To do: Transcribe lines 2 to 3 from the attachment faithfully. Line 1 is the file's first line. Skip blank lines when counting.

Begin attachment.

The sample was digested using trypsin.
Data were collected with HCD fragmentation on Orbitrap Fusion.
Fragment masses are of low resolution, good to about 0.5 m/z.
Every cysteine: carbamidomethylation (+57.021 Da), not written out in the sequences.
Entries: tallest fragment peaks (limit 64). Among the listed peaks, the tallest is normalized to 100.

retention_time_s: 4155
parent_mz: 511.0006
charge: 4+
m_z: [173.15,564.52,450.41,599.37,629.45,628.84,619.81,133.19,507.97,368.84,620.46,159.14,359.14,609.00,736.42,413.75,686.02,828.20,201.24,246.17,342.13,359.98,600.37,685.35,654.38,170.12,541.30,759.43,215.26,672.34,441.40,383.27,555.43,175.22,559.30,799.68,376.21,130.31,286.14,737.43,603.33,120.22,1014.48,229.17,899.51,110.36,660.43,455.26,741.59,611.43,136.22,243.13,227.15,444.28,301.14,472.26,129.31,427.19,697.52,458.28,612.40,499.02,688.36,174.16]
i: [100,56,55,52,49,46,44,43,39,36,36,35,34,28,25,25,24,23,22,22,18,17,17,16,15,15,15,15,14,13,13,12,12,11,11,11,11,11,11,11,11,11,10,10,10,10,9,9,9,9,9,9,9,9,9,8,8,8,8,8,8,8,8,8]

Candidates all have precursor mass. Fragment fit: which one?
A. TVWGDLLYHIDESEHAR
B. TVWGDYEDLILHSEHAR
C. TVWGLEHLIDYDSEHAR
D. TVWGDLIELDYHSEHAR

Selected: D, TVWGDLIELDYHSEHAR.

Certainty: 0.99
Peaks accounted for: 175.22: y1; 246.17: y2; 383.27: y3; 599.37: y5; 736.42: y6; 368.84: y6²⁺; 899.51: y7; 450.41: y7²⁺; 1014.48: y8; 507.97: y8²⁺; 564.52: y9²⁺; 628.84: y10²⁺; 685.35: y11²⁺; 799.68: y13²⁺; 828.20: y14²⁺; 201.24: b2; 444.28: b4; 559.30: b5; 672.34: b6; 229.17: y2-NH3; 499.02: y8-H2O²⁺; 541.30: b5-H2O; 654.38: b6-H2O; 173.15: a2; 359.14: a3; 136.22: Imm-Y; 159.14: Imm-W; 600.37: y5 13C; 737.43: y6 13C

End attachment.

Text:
Data were collected with HCD fragmentation on Orbitrap Fusion.
Fragment masses are of low resolution, good to about 0.5 m/z.